Redress in Scotland: ongoing Scottish governmental and parliamentary developments

This morning, 14 August 2020, the Scottish Government Redress for Survivors (Historical Child Abuse in Care) (Scotland) Bill was published on the Scottish Parliament’s website. A link to it is here. In the afternoon of Wednesday 19 August 2020, a ministerial statement is to be given in the chamber of the Scottish Parliament on the statutory redress scheme which this legislation proposes to establish. It is likely that this statement will be given by the Deputy First Minister of Scotland and Cabinet Secretary for Education and Skills, John Swinney MSP. We will cover the detail of the bill as introduced in a blog following the ministerial statement. The substance of the bill is not the only current matter of interest. The present fifth session of the Scottish Parliament is likely to be dissolved in March 2021 ahead of an election of members to the sixth session on 6 May 2021. In recent years several Scottish Government bills have been the subject of significant amendment during their passage through the three stage Scottish parliamentary legislative process. Bills which have not passed all three stages at the point of parliamentary dissolution fall but may be re-introduced to the parliament by the incoming government which assumes devolved power for Scotland after an election.

On 28 July 2020 Mr Swinney announced that 417 payments of £10k, £4.17m in total, had been made under the Scottish Government’s advanced payment scheme during the first year of its operation, 25 April 2019 – 25 April 2020. This scheme is open to those aged over 68 and those who are terminally ill. Applicants qualify for a government-funded flat-rate “common experience” payment of £10k if they can vouch the fact of residence “in care”. There is no requirement under the advanced payment scheme to prove abuse. This morning, 14 August 2020, the Scottish Government confirmed their intention for the advanced payment scheme to remain open until such time as the proposed statutory redress scheme is operational.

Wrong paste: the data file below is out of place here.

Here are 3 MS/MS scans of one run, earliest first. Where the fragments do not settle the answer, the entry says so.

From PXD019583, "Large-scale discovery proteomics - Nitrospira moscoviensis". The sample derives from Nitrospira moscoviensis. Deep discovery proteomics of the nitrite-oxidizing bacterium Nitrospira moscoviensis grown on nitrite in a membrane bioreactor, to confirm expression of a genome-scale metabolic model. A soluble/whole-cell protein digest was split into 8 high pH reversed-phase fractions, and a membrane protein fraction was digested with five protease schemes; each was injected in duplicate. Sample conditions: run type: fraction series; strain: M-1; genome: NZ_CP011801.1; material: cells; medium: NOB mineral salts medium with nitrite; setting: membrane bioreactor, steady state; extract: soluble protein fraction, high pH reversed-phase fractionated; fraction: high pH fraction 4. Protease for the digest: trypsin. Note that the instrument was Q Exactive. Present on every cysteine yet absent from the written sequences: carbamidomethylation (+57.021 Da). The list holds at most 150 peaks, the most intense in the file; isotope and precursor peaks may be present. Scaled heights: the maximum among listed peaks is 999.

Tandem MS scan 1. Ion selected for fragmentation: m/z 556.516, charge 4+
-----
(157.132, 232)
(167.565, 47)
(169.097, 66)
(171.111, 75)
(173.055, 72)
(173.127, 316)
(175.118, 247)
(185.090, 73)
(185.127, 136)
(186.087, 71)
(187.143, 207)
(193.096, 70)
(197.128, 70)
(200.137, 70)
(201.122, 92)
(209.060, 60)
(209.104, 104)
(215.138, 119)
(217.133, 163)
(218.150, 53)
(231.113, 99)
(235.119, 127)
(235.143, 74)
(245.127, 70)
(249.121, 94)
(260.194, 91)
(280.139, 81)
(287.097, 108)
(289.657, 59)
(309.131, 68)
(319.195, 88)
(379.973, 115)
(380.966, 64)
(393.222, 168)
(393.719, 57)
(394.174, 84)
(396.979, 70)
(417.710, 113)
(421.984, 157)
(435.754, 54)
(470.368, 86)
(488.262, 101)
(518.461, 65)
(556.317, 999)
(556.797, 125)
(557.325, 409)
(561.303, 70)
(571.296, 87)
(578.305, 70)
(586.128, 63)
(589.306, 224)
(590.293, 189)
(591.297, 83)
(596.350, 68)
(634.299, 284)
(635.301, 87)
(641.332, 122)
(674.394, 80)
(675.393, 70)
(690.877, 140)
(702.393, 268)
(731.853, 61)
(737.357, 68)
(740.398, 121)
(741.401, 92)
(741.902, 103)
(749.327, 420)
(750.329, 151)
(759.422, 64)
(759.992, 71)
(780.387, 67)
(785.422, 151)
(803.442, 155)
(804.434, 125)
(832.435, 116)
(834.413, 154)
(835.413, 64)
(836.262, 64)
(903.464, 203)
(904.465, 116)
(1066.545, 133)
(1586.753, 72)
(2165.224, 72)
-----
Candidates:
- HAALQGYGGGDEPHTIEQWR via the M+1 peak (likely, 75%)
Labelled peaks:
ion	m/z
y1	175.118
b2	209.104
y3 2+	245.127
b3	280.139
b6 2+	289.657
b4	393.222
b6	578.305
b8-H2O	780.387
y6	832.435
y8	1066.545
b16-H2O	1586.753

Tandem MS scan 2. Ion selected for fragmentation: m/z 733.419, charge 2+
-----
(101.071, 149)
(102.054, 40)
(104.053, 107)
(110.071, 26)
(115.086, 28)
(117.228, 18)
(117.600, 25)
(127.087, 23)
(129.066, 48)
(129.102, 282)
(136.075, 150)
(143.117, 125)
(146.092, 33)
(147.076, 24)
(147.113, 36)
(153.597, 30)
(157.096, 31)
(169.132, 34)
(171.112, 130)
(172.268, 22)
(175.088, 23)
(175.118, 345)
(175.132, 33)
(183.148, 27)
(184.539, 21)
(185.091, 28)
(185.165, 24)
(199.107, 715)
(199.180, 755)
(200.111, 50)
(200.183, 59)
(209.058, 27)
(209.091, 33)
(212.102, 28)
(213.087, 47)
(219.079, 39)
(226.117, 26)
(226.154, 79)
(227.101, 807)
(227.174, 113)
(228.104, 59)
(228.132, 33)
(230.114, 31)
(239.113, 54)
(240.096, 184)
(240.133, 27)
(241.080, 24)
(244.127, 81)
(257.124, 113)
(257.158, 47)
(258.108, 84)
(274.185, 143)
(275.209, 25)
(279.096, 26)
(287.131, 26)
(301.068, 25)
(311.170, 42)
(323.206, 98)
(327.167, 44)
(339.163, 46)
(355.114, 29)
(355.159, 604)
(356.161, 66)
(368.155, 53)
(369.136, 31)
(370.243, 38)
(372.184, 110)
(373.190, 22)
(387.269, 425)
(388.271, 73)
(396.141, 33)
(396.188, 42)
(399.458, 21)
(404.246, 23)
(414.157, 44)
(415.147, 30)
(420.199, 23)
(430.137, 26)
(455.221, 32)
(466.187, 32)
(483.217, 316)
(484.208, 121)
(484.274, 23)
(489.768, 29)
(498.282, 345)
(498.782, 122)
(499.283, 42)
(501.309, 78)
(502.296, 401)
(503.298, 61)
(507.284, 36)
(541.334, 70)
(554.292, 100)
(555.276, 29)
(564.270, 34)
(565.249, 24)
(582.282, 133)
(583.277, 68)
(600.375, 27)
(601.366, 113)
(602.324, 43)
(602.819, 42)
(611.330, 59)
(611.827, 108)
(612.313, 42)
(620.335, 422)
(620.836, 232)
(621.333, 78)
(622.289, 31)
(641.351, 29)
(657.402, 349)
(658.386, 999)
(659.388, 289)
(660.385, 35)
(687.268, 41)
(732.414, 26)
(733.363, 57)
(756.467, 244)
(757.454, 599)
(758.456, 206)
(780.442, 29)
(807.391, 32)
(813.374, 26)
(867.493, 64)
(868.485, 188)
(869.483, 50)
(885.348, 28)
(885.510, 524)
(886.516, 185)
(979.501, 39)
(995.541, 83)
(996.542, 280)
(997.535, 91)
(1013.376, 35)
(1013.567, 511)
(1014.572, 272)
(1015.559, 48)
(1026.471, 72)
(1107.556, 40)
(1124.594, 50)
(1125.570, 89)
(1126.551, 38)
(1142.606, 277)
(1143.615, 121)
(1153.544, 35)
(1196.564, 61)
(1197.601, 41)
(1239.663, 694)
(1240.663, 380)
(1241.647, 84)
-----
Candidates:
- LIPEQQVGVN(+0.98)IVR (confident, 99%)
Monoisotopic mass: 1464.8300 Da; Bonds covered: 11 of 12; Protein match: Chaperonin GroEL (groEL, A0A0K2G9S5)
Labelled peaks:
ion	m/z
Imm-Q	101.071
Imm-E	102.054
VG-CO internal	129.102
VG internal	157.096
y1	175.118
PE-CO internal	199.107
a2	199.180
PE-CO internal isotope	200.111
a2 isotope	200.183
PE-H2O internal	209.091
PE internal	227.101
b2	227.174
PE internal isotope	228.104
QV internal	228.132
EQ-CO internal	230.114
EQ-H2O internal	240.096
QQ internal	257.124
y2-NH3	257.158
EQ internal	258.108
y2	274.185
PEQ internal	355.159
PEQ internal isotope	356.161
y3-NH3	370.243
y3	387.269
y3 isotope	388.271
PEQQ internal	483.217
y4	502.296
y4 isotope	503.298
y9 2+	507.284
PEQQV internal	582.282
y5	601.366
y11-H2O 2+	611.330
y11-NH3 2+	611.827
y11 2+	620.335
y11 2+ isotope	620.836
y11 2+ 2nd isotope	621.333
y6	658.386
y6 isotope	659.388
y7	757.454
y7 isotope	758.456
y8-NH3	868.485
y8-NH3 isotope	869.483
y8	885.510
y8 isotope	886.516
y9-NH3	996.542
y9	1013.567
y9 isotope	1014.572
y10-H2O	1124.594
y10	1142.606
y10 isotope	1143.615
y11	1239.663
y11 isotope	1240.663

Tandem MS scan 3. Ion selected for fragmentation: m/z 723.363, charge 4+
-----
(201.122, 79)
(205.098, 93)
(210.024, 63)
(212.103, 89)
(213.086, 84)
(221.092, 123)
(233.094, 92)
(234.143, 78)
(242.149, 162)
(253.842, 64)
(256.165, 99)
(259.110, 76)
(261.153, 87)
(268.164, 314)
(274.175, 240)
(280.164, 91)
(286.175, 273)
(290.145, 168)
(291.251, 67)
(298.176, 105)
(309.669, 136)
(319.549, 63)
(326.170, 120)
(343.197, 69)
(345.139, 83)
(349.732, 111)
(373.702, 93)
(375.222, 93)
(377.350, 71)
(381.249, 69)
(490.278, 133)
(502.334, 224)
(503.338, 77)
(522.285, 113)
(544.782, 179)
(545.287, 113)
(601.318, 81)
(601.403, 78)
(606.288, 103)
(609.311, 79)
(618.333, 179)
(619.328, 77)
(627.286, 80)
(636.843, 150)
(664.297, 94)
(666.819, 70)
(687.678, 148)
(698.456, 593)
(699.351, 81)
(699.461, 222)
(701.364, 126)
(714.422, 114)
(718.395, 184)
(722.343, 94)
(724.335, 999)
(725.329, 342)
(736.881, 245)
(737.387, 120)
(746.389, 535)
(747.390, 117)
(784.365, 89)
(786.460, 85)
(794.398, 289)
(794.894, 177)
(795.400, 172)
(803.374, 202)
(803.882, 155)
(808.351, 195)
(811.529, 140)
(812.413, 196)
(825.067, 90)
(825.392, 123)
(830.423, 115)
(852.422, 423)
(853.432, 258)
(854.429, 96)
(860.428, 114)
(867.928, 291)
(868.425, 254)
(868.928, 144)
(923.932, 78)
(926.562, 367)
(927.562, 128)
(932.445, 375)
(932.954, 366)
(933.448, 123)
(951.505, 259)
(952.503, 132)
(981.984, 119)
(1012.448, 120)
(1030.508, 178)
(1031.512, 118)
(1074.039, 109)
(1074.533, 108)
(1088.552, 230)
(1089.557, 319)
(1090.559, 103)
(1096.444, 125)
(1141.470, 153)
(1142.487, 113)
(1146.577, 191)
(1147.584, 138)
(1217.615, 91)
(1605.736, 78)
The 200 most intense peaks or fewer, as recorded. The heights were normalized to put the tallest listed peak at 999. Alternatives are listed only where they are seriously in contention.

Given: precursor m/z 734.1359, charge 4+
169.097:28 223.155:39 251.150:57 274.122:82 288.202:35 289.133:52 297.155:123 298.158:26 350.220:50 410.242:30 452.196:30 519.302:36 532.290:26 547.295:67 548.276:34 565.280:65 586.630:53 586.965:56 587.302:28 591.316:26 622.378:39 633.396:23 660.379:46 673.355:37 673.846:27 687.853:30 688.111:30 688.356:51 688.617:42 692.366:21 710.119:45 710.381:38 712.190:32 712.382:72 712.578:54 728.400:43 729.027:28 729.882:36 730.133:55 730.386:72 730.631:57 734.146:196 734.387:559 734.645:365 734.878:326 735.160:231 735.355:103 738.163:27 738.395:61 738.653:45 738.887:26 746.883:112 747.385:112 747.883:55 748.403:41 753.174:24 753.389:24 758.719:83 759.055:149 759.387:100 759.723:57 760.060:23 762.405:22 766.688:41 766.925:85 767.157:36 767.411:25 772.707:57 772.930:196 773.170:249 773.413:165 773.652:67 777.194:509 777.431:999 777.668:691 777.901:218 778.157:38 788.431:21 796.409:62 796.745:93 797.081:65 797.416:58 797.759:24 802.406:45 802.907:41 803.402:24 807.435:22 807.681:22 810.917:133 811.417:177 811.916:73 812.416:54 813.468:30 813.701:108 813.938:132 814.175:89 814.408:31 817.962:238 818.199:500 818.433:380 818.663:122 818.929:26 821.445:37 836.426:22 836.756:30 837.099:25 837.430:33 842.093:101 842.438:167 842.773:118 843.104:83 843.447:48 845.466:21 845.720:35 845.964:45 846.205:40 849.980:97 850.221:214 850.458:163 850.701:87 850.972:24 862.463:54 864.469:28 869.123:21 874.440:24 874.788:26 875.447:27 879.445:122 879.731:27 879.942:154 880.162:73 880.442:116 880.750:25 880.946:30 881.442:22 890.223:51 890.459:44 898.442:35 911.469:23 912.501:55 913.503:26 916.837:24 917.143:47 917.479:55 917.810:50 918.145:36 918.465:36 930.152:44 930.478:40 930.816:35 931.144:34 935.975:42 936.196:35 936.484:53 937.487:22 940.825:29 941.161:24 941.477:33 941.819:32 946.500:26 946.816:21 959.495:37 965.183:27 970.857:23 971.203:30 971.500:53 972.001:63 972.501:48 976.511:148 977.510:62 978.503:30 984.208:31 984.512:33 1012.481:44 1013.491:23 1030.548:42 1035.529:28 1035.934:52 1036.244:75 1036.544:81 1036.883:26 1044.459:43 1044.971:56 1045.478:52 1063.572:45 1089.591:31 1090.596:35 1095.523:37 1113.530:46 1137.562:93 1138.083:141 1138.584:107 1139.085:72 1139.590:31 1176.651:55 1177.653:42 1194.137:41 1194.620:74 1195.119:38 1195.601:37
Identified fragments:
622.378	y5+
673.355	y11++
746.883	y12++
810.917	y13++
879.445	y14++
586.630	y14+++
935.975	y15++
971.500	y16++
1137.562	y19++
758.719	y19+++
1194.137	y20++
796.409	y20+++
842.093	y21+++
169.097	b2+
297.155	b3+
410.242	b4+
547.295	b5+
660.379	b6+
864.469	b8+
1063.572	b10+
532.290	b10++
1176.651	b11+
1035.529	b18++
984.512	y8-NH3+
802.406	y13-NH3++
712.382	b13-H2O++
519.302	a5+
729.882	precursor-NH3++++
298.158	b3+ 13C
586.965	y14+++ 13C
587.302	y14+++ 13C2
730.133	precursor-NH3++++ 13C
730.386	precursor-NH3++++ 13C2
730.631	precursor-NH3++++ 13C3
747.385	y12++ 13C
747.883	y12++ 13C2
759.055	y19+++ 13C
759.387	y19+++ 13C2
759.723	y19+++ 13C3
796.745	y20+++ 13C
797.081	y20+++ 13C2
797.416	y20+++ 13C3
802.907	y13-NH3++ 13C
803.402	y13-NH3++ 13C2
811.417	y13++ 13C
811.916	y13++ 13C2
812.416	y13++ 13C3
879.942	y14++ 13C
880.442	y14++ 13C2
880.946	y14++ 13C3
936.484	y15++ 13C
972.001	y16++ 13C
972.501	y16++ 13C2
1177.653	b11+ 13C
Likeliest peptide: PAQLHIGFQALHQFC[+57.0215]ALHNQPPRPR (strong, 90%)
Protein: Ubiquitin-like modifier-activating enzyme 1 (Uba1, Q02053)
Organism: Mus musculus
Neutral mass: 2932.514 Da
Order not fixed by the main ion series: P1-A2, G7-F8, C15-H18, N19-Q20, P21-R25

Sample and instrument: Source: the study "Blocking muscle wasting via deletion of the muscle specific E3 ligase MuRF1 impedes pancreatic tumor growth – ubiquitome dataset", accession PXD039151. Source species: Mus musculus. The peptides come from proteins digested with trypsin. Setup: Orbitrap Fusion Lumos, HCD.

More detailed analysis both on the substance of the Scottish redress bill and the projected parliamentary timetable for that will follow after this Wednesday’s ministerial statement. Of particular interest on the substance are the proposed funding arrangements and the proposed interaction between a claim for statutory redress and a claim for compensation in the Scottish civil courts.


Hughes_FrankFiona McEwan

Authored by Frank Hughes, Partner and Fiona McEwan, Associate, BLM and 

College of Policing have updated advice to Senior Investigating Officers dealing with allegations of non-recent child sexual abuse

On the 6th August the College of Policing and Operation Hydrant published an updated version of its advice to Senior Investigating Officers examining allegations of non-recent institutional or high profile cases of child sexual abuse.

The updated advice take account of the changes which came into place following the review of Operation Midland published by Sir Richard Henriques in 2016.  It addresses all aspects of an investigation, from the receiving of reports, through to the creation of victim and witness strategy, victim support, interview strategy and investigation management.

Clear communication at each stage of the investigation is the cornerstone of the new advice, as well as continued support for victims, witnesses and investigators.

Those involved in and with overall responsibility for the investigations are also advised that victims should be thoroughly supported throughout the investigation and the criminal justice process. It is also recommended that when they are devising a victim and witness strategy, they should consider whether a social worker should join the investigation team, to ensure victims are safeguarded, while also giving them the opportunity to speak to an alternative point of contact, if they are hesitant about speaking to police.